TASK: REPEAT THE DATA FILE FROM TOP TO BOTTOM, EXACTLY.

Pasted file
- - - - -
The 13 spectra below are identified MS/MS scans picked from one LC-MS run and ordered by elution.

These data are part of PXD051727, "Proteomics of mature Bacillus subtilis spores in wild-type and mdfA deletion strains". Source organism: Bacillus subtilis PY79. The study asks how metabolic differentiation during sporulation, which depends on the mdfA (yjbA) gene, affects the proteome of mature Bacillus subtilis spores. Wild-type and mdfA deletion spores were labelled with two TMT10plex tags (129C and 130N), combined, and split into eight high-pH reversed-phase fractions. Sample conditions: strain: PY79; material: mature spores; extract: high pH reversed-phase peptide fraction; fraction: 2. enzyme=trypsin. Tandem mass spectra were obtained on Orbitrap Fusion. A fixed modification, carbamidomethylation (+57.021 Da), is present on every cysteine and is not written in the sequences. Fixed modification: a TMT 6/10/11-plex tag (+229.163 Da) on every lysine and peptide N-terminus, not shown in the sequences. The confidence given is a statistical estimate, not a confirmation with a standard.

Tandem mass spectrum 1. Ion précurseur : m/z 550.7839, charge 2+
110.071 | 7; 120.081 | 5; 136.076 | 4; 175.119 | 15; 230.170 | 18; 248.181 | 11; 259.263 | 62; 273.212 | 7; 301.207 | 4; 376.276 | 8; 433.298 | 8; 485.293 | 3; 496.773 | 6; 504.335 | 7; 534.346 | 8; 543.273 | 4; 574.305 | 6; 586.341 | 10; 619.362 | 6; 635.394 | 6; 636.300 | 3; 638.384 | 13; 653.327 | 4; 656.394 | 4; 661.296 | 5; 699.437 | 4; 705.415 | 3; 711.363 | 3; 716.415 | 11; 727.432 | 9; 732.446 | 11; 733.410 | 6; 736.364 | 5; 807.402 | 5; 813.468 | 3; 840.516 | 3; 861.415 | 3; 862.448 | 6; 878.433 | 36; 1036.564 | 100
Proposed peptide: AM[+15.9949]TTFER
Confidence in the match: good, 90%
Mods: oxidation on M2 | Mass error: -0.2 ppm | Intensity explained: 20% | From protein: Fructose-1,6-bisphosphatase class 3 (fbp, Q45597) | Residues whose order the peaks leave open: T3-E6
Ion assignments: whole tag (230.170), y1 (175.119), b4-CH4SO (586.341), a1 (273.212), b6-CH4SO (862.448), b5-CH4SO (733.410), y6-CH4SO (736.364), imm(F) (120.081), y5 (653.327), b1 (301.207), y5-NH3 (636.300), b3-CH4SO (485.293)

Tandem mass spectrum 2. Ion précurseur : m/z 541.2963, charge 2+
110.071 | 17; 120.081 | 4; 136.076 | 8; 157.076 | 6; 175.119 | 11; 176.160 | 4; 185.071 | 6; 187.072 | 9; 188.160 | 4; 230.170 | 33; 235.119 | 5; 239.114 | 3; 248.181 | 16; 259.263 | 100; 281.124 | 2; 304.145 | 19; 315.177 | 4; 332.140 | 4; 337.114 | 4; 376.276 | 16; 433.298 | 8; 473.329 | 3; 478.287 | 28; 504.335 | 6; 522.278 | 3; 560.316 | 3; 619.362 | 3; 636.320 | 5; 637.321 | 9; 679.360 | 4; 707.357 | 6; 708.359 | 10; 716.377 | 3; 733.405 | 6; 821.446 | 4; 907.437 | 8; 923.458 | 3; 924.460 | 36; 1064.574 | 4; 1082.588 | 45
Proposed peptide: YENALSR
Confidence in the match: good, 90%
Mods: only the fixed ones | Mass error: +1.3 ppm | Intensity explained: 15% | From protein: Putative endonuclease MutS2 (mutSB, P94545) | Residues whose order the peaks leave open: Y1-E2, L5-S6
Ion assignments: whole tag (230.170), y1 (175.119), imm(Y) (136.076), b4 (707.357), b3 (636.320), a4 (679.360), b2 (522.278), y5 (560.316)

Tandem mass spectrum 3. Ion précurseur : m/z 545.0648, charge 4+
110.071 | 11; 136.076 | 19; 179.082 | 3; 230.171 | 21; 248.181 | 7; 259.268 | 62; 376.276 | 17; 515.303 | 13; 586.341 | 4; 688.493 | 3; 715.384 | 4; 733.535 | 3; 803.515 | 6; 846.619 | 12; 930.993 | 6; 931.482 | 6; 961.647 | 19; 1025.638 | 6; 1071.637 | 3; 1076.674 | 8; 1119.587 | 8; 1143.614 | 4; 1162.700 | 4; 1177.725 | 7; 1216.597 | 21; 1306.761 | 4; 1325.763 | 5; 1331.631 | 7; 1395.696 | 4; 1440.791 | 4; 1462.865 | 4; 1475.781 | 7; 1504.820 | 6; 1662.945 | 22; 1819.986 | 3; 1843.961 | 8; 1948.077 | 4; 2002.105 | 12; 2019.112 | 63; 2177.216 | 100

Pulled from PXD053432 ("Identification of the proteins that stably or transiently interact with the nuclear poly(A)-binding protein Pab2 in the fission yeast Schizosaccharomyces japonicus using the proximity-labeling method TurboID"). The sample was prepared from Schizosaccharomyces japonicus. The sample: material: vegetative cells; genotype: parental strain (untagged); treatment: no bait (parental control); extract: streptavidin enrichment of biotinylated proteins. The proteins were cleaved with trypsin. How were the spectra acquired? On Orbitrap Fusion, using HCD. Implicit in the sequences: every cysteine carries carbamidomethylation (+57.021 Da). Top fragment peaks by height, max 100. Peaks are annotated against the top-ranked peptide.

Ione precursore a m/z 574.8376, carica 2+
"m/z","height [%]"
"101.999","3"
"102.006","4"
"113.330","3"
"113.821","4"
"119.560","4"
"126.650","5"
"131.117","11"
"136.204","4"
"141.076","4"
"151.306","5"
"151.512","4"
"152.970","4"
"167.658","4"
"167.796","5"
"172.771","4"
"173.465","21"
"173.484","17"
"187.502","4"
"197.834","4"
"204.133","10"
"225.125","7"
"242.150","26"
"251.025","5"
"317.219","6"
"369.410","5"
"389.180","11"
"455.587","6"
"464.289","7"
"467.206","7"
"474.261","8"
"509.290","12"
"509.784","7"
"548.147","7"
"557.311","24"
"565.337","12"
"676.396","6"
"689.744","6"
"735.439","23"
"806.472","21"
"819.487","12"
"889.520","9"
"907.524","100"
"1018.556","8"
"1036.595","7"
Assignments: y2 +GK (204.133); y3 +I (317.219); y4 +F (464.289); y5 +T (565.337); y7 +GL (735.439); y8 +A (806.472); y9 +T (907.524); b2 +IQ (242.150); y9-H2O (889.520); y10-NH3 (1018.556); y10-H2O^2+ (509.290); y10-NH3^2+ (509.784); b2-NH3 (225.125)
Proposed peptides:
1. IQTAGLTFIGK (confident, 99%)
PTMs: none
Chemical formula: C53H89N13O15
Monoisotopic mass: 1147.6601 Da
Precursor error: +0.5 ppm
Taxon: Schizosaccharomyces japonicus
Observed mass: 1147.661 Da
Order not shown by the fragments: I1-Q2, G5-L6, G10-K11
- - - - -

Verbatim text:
The 13 spectra below are identified MS/MS scans picked from one LC-MS run and ordered by elution.

These data are part of PXD051727, "Proteomics of mature Bacillus subtilis spores in wild-type and mdfA deletion strains". Source organism: Bacillus subtilis PY79. The study asks how metabolic differentiation during sporulation, which depends on the mdfA (yjbA) gene, affects the proteome of mature Bacillus subtilis spores. Wild-type and mdfA deletion spores were labelled with two TMT10plex tags (129C and 130N), combined, and split into eight high-pH reversed-phase fractions. Sample conditions: strain: PY79; material: mature spores; extract: high pH reversed-phase peptide fraction; fraction: 2. enzyme=trypsin. Tandem mass spectra were obtained on Orbitrap Fusion. A fixed modification, carbamidomethylation (+57.021 Da), is present on every cysteine and is not written in the sequences. Fixed modification: a TMT 6/10/11-plex tag (+229.163 Da) on every lysine and peptide N-terminus, not shown in the sequences. The confidence given is a statistical estimate, not a confirmation with a standard.

Tandem mass spectrum 1. Ion précurseur : m/z 550.7839, charge 2+
110.071 | 7; 120.081 | 5; 136.076 | 4; 175.119 | 15; 230.170 | 18; 248.181 | 11; 259.263 | 62; 273.212 | 7; 301.207 | 4; 376.276 | 8; 433.298 | 8; 485.293 | 3; 496.773 | 6; 504.335 | 7; 534.346 | 8; 543.273 | 4; 574.305 | 6; 586.341 | 10; 619.362 | 6; 635.394 | 6; 636.300 | 3; 638.384 | 13; 653.327 | 4; 656.394 | 4; 661.296 | 5; 699.437 | 4; 705.415 | 3; 711.363 | 3; 716.415 | 11; 727.432 | 9; 732.446 | 11; 733.410 | 6; 736.364 | 5; 807.402 | 5; 813.468 | 3; 840.516 | 3; 861.415 | 3; 862.448 | 6; 878.433 | 36; 1036.564 | 100
Proposed peptide: AM[+15.9949]TTFER
Confidence in the match: good, 90%
Mods: oxidation on M2 | Mass error: -0.2 ppm | Intensity explained: 20% | From protein: Fructose-1,6-bisphosphatase class 3 (fbp, Q45597) | Residues whose order the peaks leave open: T3-E6
Ion assignments: whole tag (230.170), y1 (175.119), b4-CH4SO (586.341), a1 (273.212), b6-CH4SO (862.448), b5-CH4SO (733.410), y6-CH4SO (736.364), imm(F) (120.081), y5 (653.327), b1 (301.207), y5-NH3 (636.300), b3-CH4SO (485.293)

Tandem mass spectrum 2. Ion précurseur : m/z 541.2963, charge 2+
110.071 | 17; 120.081 | 4; 136.076 | 8; 157.076 | 6; 175.119 | 11; 176.160 | 4; 185.071 | 6; 187.072 | 9; 188.160 | 4; 230.170 | 33; 235.119 | 5; 239.114 | 3; 248.181 | 16; 259.263 | 100; 281.124 | 2; 304.145 | 19; 315.177 | 4; 332.140 | 4; 337.114 | 4; 376.276 | 16; 433.298 | 8; 473.329 | 3; 478.287 | 28; 504.335 | 6; 522.278 | 3; 560.316 | 3; 619.362 | 3; 636.320 | 5; 637.321 | 9; 679.360 | 4; 707.357 | 6; 708.359 | 10; 716.377 | 3; 733.405 | 6; 821.446 | 4; 907.437 | 8; 923.458 | 3; 924.460 | 36; 1064.574 | 4; 1082.588 | 45
Proposed peptide: YENALSR
Confidence in the match: good, 90%
Mods: only the fixed ones | Mass error: +1.3 ppm | Intensity explained: 15% | From protein: Putative endonuclease MutS2 (mutSB, P94545) | Residues whose order the peaks leave open: Y1-E2, L5-S6
Ion assignments: whole tag (230.170), y1 (175.119), imm(Y) (136.076), b4 (707.357), b3 (636.320), a4 (679.360), b2 (522.278), y5 (560.316)

Tandem mass spectrum 3. Ion précurseur : m/z 545.0648, charge 4+
110.071 | 11; 136.076 | 19; 179.082 | 3; 230.171 | 21; 248.181 | 7; 259.268 | 62; 376.276 | 17; 515.303 | 13; 586.341 | 4; 688.493 | 3; 715.384 | 4; 733.535 | 3; 803.515 | 6; 846.619 | 12; 930.993 | 6; 931.482 | 6; 961.647 | 19; 1025.638 | 6; 1071.637 | 3; 1076.674 | 8; 1119.587 | 8; 1143.614 | 4; 1162.700 | 4; 1177.725 | 7; 1216.597 | 21; 1306.761 | 4; 1325.763 | 5; 1331.631 | 7; 1395.696 | 4; 1440.791 | 4; 1462.865 | 4; 1475.781 | 7; 1504.820 | 6; 1662.945 | 22; 1819.986 | 3; 1843.961 | 8; 1948.077 | 4; 2002.105 | 12; 2019.112 | 63; 2177.216 | 100

Pulled from PXD053432 ("Identification of the proteins that stably or transiently interact with the nuclear poly(A)-binding protein Pab2 in the fission yeast Schizosaccharomyces japonicus using the proximity-labeling method TurboID"). The sample was prepared from Schizosaccharomyces japonicus. The sample: material: vegetative cells; genotype: parental strain (untagged); treatment: no bait (parental control); extract: streptavidin enrichment of biotinylated proteins. The proteins were cleaved with trypsin. How were the spectra acquired? On Orbitrap Fusion, using HCD. Implicit in the sequences: every cysteine carries carbamidomethylation (+57.021 Da). Top fragment peaks by height, max 100. Peaks are annotated against the top-ranked peptide.

Ione precursore a m/z 574.8376, carica 2+
"m/z","height [%]"
"101.999","3"
"102.006","4"
"113.330","3"
"113.821","4"
"119.560","4"
"126.650","5"
"131.117","11"
"136.204","4"
"141.076","4"
"151.306","5"
"151.512","4"
"152.970","4"
"167.658","4"
"167.796","5"
"172.771","4"
"173.465","21"
"173.484","17"
"187.502","4"
"197.834","4"
"204.133","10"
"225.125","7"
"242.150","26"
"251.025","5"
"317.219","6"
"369.410","5"
"389.180","11"
"455.587","6"
"464.289","7"
"467.206","7"
"474.261","8"
"509.290","12"
"509.784","7"
"548.147","7"
"557.311","24"
"565.337","12"
"676.396","6"
"689.744","6"
"735.439","23"
"806.472","21"
"819.487","12"
"889.520","9"
"907.524","100"
"1018.556","8"
"1036.595","7"
Assignments: y2 +GK (204.133); y3 +I (317.219); y4 +F (464.289); y5 +T (565.337); y7 +GL (735.439); y8 +A (806.472); y9 +T (907.524); b2 +IQ (242.150); y9-H2O (889.520); y10-NH3 (1018.556); y10-H2O^2+ (509.290); y10-NH3^2+ (509.784); b2-NH3 (225.125)
Proposed peptides:
1. IQTAGLTFIGK (confident, 99%)
PTMs: none
Chemical formula: C53H89N13O15
Monoisotopic mass: 1147.6601 Da
Precursor error: +0.5 ppm
Taxon: Schizosaccharomyces japonicus
Observed mass: 1147.661 Da
Order not shown by the fragments: I1-Q2, G5-L6, G10-K11